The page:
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Is reliance on GPS making us lose our mapping minds?

May 16, 2016  - By

cozzens_tracy_4_130By Tracy Cozzens
Managing Editor

I love maps. As a child, I was my family’s designated navigator on car trips (or my parents indulged me!).

I studied our roadmaps, searching out each legend icon on the map and finding icons to look up on the legend. I would use the map’s indicators to determine the distance between points and interesting landmarks. I was such a map fanatic, that I spent time one summer recreating in a large size a map of the Ancient Roman Empire. My father asked why. I had no real answer, except that I love history and maps.

Today, some experts are warning that our ability to read and interpret maps might be in jeopardy because of our reliance on GPS devices. Some GPS-reliant drivers make massive blunders, such as a Syrian truck driver who ended up in Gibraltar Point, England, rather than Gibraltar on the south coast of Spain.

Former president of the Royal Institute of Navigation Roger McKinlay told Vox reporter Brad Plumer that our reliance on GPS might be causing our innate navigational capabilities to atrophy over time, which is a problem when our smartphones will only ever be as “smart” as the humans using them.

“Neuroscientists have discovered that our brains have two different specialized systems for navigation,” Plumer writes. “In one system, located in our hippocampus, we create spatial maps of the world around us, understanding how different streets and routes fit together. In the second, located in the caudate nucleus, we make a mental list of the different landmarks we encounter every day.”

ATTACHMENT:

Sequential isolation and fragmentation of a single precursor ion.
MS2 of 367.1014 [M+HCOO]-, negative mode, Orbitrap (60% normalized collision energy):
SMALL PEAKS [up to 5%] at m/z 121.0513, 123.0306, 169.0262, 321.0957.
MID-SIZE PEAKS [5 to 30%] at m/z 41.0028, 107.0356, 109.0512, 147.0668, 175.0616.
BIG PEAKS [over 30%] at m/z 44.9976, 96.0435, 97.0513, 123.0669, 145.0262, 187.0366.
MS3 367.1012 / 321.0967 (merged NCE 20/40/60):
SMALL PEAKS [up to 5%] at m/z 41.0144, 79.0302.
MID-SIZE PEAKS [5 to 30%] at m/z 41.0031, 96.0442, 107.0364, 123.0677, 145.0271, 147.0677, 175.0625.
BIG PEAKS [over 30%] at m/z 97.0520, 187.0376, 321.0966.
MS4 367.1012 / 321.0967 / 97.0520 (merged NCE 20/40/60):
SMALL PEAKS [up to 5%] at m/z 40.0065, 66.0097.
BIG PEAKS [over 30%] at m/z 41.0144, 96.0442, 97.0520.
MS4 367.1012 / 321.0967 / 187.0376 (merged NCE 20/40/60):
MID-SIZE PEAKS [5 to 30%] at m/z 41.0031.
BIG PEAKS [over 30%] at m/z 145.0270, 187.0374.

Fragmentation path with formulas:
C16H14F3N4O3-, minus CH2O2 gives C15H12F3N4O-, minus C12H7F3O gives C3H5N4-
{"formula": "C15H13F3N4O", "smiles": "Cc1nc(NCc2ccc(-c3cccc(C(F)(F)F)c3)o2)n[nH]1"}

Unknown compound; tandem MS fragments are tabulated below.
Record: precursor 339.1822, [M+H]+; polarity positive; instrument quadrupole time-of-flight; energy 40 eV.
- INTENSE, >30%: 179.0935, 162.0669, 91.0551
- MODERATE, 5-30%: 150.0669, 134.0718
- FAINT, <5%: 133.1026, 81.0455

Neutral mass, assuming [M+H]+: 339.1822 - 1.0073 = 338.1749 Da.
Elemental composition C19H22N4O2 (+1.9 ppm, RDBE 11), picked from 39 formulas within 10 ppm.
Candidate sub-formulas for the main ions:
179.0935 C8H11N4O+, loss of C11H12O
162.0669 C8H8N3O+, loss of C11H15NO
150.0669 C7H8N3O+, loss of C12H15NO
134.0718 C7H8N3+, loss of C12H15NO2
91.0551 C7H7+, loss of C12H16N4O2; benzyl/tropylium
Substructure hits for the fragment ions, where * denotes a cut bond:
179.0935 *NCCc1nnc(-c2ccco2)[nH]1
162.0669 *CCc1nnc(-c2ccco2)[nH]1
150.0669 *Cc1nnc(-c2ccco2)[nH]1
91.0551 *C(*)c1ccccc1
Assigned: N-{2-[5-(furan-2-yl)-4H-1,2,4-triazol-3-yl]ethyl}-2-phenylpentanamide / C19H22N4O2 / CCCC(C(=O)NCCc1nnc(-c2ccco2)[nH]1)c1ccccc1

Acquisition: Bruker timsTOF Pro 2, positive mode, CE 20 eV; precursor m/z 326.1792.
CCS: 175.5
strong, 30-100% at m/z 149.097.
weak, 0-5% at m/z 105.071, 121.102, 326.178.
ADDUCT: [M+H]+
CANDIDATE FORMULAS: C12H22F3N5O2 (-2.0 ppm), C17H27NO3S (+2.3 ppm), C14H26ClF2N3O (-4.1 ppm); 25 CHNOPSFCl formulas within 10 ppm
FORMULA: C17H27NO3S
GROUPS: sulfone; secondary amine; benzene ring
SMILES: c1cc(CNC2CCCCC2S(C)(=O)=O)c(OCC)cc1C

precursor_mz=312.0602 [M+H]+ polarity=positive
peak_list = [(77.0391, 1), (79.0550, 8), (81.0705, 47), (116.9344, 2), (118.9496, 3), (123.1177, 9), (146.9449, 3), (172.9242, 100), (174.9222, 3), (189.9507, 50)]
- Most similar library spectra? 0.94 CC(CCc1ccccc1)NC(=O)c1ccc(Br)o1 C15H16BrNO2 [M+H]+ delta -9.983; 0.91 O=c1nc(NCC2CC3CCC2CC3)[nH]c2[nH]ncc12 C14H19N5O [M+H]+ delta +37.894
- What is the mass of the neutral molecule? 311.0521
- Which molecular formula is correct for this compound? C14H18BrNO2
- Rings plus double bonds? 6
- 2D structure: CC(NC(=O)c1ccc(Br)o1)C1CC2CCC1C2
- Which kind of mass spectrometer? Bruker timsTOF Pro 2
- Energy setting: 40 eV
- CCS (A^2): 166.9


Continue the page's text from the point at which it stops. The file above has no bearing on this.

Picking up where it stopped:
By not figuring out routes using maps, and relying solely on turn-by-turn directions, our ability to work out spatial maps and determine our place in the natural world seems to worsen.

“McKinlay argues that schools should teach students map-reading and navigation as a critical life skill,” writes Plumer. “He also suggests that researchers start looking at whether there are ways to design GPS systems so that they help us learn about our environment rather than making us unaware of the world around us. (It’s unclear what exactly this would look like, but what if, as a default, these systems always walked us through the spatial map of where we were going?)”

This map lover is all for it.

About the Author: Tracy Cozzens

Senior Editor Tracy Cozzens joined GPS World magazine in 2006. She also is editor of GPS World’s newsletters and the sister website Geospatial Solutions. She has worked in government, for non-profits, and in corporate communications, editing a variety of publications for audiences ranging from federal government contractors to teachers.

4 Comments on "Is reliance on GPS making us lose our mapping minds?"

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  1. Bethany says:

    Great article, Tracy!

  2. GPS World staff says:

    Thank you, Bethany.

  3. GPS World staff says:

    I really enjoyed this article.

    I also find that when we use voice directions from navigator, we don’t need to look around and remember the time sequence of our surroundings.

    I can envision a type of mind exercise where we leaf through daily summaries of our trajectory on a map, to review how we traveled somewhere.
    Zooming in with a kind of “street view” where we can look around and catch details we missed might fill in information we didn’t catch in real time.

    A new mapping division at Lumosity?

    — Paul McBurney

  4. Would like to ask President Roger McKinlay whether there is way to recover our lost facility…